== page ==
Just at the put-in point at a county park.

About a half mile before you get to the spring the water becomes crystal clear.

Carole's kayak has a keel and slices through the water. I can't keep up with her because my kayak has no keel.

The main spring. The folk across the way were, I assume, on a dab of public (or at least un-posted) property. They had a tent set up and had obviously been camping there for a day or so.

Gnarly old trees on one side of the creek.

I imagined dinosaurs creeping through this forest.

A quiet, uncrowded spot about 100 yards down from the head spring.

Getting close to our take out point. Big bluffs above the creek.

Thursday, May 11, 2017

Kingdom of the Osprey.

I have never seen more ospreys in a more compact area than I did at the Gulf Shores National Seashore. There were enormous osprey nests all around, and each nest was inhabited by an osprey couple. Since they were stationary taking care of newly laid eggs (I never saw any hatchlings, but I suppose they could already have emerged), it was easy to photograph mated pairs of the birds.

Nothing hit home to me more that I need a better camera and finer lenses than when I got back to my Casita travel trailer to look at the photos I had taken. Only to find that hours exploring around the freshwater marsh and lurking near osprey nests had netted me about 50 ruined photos. The filter I had used for my telephoto lens obviously was not a good match and the photos were all ruined. Slightly blurred. I lost dozens of wonderful action shots.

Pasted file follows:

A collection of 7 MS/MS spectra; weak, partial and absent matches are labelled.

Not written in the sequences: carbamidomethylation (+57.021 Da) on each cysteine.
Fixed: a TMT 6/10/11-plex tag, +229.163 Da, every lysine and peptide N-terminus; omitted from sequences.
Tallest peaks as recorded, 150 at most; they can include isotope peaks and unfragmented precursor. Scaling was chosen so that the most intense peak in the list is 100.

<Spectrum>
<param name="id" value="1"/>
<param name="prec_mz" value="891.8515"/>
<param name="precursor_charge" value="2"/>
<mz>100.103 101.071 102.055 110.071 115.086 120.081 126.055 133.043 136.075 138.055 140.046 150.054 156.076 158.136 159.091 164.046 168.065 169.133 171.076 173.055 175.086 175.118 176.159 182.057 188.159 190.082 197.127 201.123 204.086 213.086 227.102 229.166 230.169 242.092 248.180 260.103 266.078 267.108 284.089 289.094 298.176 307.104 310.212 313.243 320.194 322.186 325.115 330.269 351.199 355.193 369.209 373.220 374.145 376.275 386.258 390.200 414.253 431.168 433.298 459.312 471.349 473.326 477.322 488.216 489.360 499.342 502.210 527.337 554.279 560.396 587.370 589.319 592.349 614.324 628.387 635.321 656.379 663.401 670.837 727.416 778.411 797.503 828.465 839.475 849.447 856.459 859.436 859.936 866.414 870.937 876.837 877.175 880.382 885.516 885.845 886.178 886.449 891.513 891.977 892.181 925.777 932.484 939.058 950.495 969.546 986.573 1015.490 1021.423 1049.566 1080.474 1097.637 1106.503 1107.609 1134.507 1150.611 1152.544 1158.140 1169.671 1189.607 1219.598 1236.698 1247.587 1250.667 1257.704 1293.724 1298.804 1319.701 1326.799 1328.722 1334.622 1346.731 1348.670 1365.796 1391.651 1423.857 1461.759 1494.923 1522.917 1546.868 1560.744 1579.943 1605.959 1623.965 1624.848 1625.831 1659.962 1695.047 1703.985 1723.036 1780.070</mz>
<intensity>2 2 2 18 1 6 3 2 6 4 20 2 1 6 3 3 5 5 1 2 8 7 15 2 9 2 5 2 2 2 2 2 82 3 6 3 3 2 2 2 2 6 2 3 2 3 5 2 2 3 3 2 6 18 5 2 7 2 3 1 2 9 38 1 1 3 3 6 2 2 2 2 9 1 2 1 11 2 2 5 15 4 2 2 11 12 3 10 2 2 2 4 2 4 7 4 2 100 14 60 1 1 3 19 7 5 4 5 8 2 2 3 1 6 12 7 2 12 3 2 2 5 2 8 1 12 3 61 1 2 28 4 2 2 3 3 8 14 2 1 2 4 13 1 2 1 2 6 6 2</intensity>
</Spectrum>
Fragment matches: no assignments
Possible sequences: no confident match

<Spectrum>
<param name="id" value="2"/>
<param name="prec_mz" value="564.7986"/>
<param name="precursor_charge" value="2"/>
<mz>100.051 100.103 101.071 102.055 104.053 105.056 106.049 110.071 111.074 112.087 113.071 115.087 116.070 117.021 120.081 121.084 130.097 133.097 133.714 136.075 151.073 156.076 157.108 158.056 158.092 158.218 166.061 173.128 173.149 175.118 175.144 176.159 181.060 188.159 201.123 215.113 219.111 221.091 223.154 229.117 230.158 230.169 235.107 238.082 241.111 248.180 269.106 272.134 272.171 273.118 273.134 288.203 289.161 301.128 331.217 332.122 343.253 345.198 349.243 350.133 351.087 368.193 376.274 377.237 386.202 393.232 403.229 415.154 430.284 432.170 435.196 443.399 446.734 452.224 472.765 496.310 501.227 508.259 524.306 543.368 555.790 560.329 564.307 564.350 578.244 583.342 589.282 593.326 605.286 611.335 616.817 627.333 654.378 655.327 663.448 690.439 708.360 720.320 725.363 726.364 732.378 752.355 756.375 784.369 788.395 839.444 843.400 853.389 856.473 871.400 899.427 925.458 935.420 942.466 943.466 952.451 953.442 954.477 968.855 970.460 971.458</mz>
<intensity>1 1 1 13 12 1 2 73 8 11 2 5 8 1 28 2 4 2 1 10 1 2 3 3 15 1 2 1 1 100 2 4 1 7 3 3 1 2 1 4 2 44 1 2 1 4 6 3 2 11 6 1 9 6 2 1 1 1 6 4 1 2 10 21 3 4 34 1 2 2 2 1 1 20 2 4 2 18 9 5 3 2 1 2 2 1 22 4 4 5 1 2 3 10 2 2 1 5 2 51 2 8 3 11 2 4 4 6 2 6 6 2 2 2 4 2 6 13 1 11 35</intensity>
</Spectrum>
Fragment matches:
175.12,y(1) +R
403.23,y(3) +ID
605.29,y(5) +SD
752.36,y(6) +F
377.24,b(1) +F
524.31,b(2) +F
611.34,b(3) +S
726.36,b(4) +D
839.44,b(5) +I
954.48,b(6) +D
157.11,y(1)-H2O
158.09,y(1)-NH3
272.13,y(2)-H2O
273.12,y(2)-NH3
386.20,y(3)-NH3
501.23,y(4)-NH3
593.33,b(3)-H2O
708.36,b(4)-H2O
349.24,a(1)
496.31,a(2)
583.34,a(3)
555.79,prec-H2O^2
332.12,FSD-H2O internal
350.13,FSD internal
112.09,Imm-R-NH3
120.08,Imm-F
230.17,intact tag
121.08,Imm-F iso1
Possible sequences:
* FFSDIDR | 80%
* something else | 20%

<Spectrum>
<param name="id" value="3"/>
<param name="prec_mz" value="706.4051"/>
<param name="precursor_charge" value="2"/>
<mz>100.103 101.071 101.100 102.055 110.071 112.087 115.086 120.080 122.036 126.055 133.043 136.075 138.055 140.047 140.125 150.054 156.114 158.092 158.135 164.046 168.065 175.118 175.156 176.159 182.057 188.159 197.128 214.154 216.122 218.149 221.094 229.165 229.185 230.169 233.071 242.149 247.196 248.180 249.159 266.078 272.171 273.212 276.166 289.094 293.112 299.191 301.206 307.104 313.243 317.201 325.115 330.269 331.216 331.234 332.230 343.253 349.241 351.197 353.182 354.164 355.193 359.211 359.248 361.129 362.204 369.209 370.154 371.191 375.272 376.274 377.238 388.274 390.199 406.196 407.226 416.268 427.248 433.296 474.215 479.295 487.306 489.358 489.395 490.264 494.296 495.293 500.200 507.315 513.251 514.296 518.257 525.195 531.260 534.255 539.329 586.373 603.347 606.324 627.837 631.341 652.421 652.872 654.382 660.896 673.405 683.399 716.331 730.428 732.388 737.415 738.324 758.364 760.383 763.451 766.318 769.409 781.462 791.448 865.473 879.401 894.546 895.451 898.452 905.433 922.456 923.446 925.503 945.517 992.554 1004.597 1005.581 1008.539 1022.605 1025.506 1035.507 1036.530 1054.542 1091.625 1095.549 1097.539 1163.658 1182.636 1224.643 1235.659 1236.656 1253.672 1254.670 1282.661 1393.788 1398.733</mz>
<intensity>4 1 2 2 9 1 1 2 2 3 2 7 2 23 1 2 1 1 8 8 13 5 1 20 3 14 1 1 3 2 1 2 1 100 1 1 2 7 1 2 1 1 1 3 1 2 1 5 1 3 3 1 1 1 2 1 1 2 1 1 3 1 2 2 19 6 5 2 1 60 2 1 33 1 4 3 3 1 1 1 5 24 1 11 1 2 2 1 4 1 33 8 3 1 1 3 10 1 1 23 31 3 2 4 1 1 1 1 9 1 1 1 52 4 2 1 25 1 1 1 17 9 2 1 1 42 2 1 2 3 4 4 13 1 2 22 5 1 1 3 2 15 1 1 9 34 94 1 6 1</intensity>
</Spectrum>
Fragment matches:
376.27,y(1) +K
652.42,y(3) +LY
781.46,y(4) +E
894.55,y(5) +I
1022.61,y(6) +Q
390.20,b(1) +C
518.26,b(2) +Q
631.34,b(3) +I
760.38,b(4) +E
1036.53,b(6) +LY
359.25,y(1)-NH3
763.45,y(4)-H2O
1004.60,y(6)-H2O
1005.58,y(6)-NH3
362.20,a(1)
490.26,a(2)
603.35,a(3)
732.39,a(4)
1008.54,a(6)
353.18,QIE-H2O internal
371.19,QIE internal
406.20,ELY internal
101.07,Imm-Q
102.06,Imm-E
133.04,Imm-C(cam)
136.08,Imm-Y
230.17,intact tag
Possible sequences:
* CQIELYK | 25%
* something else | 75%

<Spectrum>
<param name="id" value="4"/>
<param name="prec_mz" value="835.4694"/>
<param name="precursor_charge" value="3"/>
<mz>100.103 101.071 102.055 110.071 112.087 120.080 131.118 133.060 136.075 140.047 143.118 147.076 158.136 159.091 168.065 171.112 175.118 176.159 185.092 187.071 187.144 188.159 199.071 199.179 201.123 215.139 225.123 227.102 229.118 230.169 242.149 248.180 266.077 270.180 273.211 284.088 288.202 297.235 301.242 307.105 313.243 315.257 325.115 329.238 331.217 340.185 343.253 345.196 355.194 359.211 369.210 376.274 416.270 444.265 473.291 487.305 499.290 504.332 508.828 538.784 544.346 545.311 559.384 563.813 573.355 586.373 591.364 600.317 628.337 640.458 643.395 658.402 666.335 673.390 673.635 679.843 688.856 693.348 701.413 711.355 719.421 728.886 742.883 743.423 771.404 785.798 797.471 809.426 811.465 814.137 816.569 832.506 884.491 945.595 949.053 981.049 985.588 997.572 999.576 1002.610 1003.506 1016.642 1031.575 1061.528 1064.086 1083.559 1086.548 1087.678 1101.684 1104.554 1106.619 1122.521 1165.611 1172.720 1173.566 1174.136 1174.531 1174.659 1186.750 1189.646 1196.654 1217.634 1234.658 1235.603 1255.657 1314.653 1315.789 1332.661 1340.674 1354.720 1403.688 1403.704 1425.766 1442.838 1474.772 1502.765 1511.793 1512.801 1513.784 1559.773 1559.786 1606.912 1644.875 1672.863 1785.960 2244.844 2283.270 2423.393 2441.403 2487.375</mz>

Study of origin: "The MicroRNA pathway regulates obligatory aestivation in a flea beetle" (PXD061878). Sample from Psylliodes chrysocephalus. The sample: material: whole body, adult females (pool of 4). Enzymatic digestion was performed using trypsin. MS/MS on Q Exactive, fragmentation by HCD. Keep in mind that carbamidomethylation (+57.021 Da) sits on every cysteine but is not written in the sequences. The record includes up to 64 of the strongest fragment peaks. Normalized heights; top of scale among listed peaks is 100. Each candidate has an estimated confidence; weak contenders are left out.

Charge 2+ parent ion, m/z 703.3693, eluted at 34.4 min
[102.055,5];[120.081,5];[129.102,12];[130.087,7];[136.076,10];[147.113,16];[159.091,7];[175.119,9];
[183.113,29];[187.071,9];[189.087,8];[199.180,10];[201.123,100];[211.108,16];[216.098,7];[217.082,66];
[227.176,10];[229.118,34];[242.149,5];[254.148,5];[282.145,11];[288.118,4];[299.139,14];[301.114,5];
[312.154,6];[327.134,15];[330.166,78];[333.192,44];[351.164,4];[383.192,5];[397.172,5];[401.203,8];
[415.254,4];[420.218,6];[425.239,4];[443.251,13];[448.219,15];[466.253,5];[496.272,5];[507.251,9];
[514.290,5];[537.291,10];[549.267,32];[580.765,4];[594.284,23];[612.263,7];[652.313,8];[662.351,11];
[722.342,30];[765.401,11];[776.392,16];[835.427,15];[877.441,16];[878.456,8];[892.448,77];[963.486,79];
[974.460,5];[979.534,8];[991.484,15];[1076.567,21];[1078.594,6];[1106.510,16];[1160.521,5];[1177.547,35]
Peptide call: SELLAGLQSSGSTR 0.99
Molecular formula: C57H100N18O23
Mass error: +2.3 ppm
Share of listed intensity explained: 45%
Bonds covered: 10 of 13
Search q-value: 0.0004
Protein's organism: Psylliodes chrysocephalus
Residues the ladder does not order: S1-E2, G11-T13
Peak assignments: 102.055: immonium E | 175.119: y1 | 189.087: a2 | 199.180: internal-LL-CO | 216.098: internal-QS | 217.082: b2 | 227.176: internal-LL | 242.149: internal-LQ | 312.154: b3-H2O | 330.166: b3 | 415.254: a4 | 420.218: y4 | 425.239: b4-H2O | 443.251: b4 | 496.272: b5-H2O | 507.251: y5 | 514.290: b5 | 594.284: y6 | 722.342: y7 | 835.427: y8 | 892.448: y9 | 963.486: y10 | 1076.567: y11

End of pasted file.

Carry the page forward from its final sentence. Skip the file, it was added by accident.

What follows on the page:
I remedied this by removing and disposing of the faulty filter, but the damage was done. Wasted moments lost to sub-standard camera equipment. Alas.

I went back out on subsequent days, but I never did get those kinds of photos again. I got some decent ones, but not the shots of action and interaction between the mated ospreys. As soon as I can afford the budget for a camera/lens upgrade I will do that. For now, I'll have to be extremely careful of what I am doing with the equipment that I do have and to make sure that the images are as clear as possible.

Because of the ecosystem where we camped, I got to see ospreys actively hunting. Carole and I actually saw an osprey descend to catch and kill a Hispid rat. To that point I had only seen them bringing in fish. But we sat and watched as a big osprey suddenly altered his flight and hit the ground to grab the small rodent and return to the air. An opportunistic moment and I didn't even have my camera ready.

I only post this as a cautionary lesson. This would have been a kickass photo if only I'd realized the filter I had applied does not work with this lens. I screwed up well over fifty otherwise wonderful photographs because of this. Damn.
There was a specific nest I visited a lot because there was easy access through the sawgrass. The male seemed okay with it, but the mama osprey finally had enough of my shit. This is the photo I took just before she took wing to give me an earful and--I am convinced--looked for an opportunity to dive-bomb or claw my ass. I beat feet and gave her some solitude.
Nice trail and boardwalk through the sawgrass.
Damn it! Not you again?!!
Their nests are often enormous. I've heard they keep adding to them year after year.

The sawgrass ecosystem in which most of the nests are located.

I am pretty sure that at this precise second, she was altering her flightpath and considering diving down and taking a piece of me back up with her. I think she was carefully gauging the distance and my capacity to do more than scream in terror. Sorry for the blurry photo, but...well...there you are.